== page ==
Fianna Fáil pledge food ombudsman to help farmers secure a better deal
A food ombudsman would be set up to ensure farmers get a fair deal and laws to tackle below cost selling were key policy pillars, according to the Fianna Fáil leader.
With 250,000 farm family votes to play for, Micheál Martin set out the party's proposals as they met with the Irish Farmers' Association (IFA) executive council. They ranged from making flood relief schemes the top infrastructure priority to restoring payments for farmers in disadvantaged areas.
Jer Bergin, the IFA national chair, called for a retail ombudsman to be installed. He emphasised the importance of farm incomes with farmers earning €24,000 on average a year.
He also raised concerns in relation to competition over a move by Larry Goodman's beef processor ABP to take a 50pc stake in Slaney Foods. However, ABP has pointed out the move is aimed at developing "scale" to allow the firm compete internationally and is subject to competition rules.
Mr Martin said a small number of "dominant players" have been allowed to set the prices. "Fianna Fail will amend consumer legislation and establish a national food ombudsman and the protection of primary producers in national law," he said, highlighting it in the recent aftermath of the findings from the UK groceries code adjudicator against Tesco in the UK.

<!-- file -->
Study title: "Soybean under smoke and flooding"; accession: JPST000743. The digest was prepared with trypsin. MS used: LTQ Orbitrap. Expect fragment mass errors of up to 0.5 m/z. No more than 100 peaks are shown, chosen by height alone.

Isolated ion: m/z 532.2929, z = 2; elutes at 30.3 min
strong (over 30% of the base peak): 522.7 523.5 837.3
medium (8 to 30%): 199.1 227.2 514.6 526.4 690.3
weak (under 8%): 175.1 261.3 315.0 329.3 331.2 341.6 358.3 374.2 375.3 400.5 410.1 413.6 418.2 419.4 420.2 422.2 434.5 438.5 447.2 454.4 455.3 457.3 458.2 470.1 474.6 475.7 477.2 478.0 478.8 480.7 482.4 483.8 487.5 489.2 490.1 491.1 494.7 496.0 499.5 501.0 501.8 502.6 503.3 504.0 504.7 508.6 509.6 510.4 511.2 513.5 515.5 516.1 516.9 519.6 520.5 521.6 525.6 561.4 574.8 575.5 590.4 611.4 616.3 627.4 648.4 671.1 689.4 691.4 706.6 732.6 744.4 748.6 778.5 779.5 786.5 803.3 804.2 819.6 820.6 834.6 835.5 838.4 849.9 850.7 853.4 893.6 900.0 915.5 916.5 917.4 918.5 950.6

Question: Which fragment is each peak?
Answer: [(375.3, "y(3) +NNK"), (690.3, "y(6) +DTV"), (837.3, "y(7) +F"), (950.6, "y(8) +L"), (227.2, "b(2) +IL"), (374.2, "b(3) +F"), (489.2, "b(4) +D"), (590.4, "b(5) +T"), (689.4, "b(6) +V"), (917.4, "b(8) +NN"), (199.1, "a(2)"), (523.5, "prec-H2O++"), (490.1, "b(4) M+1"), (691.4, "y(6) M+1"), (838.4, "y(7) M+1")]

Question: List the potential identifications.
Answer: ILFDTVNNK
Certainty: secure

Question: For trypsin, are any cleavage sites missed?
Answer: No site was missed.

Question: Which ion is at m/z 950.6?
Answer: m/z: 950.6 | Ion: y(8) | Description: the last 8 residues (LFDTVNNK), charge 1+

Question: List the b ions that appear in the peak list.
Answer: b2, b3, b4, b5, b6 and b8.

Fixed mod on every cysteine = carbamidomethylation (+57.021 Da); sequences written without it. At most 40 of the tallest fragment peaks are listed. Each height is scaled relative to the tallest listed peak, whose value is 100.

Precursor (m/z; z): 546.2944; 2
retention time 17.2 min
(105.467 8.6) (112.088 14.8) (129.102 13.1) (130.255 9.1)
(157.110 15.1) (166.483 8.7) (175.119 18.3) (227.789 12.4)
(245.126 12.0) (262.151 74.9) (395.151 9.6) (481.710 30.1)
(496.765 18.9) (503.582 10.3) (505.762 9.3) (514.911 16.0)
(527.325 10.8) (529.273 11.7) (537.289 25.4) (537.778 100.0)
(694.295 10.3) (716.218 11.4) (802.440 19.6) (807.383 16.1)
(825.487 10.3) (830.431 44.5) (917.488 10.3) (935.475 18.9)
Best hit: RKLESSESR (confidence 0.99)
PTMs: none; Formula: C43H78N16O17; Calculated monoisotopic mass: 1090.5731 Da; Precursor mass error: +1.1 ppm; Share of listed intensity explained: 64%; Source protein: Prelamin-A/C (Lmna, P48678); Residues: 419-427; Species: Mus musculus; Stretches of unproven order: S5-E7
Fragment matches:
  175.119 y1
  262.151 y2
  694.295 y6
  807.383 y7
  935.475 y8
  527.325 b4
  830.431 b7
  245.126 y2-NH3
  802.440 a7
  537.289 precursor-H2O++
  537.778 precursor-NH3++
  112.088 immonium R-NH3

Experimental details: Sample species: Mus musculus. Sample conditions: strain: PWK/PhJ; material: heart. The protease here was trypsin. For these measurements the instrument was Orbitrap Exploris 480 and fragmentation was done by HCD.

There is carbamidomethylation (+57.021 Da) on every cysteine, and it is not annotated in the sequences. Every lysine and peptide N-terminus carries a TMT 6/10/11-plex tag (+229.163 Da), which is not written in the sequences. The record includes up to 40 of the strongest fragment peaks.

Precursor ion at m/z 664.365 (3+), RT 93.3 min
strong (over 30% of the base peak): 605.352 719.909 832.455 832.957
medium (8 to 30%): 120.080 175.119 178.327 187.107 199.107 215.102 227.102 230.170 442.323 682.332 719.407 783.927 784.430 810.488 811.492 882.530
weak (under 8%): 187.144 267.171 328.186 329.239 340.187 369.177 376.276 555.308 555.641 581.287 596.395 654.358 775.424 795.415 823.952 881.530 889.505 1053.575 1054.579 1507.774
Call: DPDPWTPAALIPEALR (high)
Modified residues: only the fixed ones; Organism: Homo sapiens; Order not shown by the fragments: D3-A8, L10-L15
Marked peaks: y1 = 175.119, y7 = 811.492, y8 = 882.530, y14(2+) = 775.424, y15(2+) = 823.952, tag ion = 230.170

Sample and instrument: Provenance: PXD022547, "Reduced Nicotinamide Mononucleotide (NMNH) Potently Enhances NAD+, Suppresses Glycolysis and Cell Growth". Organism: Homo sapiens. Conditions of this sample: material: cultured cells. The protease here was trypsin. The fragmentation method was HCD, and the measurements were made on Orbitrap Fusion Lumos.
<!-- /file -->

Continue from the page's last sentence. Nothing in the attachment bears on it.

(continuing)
He said a new office should examine the "blanket market concentration" of a few processors in the beef sector and below cost selling in the agricultural areas by low cost multiples to ensure competition.
Mr Martin said he felt rural Ireland and the regional areas were being left behind. "An unfair two tier recovery has taken hold which has concentrated growth disproportionately in one location leaving the regions lagging," he said.
He stressed high speed broadband to rural areas was key "in terms of economic development" and they would also undertake an audit of mobile phone reception if elected to government.
Pat Hennessy, the IFA Laois county chairman, said large numbers of people in rural areas were "living in fear" due to rural crime.
Mr Martin said he was hearing concerns on the canvass trail, with front doors now "locked" - something he had never encountered before.
"It does need an expansion of gardaí and we're saying to 15,000 with a stronger presence on the ground."